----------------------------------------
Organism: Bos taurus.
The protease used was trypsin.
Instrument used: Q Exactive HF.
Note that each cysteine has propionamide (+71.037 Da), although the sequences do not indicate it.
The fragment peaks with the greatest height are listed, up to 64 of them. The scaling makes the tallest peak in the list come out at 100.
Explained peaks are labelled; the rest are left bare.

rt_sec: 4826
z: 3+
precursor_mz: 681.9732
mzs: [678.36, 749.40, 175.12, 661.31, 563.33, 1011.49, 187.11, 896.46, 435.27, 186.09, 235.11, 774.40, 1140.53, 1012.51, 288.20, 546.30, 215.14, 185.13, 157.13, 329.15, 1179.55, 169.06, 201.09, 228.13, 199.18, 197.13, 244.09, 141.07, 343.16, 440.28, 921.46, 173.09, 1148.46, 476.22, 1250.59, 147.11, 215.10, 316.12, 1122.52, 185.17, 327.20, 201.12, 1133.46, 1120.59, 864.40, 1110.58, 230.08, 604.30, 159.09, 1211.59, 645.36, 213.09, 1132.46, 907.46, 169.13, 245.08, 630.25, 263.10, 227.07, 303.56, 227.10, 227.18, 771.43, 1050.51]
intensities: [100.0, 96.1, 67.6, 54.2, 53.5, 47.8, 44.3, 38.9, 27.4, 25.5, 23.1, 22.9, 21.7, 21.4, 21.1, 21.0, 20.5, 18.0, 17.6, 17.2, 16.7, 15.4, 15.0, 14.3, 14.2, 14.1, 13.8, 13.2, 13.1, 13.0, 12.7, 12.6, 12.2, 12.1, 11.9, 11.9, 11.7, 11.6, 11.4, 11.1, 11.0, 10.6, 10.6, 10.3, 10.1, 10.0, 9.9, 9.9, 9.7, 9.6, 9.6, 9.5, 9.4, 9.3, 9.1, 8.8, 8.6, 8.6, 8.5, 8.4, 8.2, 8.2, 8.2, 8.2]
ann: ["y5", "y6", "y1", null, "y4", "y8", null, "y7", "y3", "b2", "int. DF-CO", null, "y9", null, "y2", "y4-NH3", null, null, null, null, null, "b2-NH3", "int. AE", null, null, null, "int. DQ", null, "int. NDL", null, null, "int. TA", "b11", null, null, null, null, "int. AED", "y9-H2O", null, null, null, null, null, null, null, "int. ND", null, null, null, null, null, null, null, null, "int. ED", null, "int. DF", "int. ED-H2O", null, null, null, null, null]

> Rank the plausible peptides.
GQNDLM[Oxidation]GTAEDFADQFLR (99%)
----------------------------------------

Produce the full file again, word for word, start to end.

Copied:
Organism: Bos taurus.
The protease used was trypsin.
Instrument used: Q Exactive HF.
Note that each cysteine has propionamide (+71.037 Da), although the sequences do not indicate it.
The fragment peaks with the greatest height are listed, up to 64 of them. The scaling makes the tallest peak in the list come out at 100.
Explained peaks are labelled; the rest are left bare.

rt_sec: 4826
z: 3+
precursor_mz: 681.9732
mzs: [678.36, 749.40, 175.12, 661.31, 563.33, 1011.49, 187.11, 896.46, 435.27, 186.09, 235.11, 774.40, 1140.53, 1012.51, 288.20, 546.30, 215.14, 185.13, 157.13, 329.15, 1179.55, 169.06, 201.09, 228.13, 199.18, 197.13, 244.09, 141.07, 343.16, 440.28, 921.46, 173.09, 1148.46, 476.22, 1250.59, 147.11, 215.10, 316.12, 1122.52, 185.17, 327.20, 201.12, 1133.46, 1120.59, 864.40, 1110.58, 230.08, 604.30, 159.09, 1211.59, 645.36, 213.09, 1132.46, 907.46, 169.13, 245.08, 630.25, 263.10, 227.07, 303.56, 227.10, 227.18, 771.43, 1050.51]
intensities: [100.0, 96.1, 67.6, 54.2, 53.5, 47.8, 44.3, 38.9, 27.4, 25.5, 23.1, 22.9, 21.7, 21.4, 21.1, 21.0, 20.5, 18.0, 17.6, 17.2, 16.7, 15.4, 15.0, 14.3, 14.2, 14.1, 13.8, 13.2, 13.1, 13.0, 12.7, 12.6, 12.2, 12.1, 11.9, 11.9, 11.7, 11.6, 11.4, 11.1, 11.0, 10.6, 10.6, 10.3, 10.1, 10.0, 9.9, 9.9, 9.7, 9.6, 9.6, 9.5, 9.4, 9.3, 9.1, 8.8, 8.6, 8.6, 8.5, 8.4, 8.2, 8.2, 8.2, 8.2]
ann: ["y5", "y6", "y1", null, "y4", "y8", null, "y7", "y3", "b2", "int. DF-CO", null, "y9", null, "y2", "y4-NH3", null, null, null, null, null, "b2-NH3", "int. AE", null, null, null, "int. DQ", null, "int. NDL", null, null, "int. TA", "b11", null, null, null, null, "int. AED", "y9-H2O", null, null, null, null, null, null, null, "int. ND", null, null, null, null, null, null, null, null, "int. ED", null, "int. DF", "int. ED-H2O", null, null, null, null, null]

> Rank the plausible peptides.
GQNDLM[Oxidation]GTAEDFADQFLR (99%)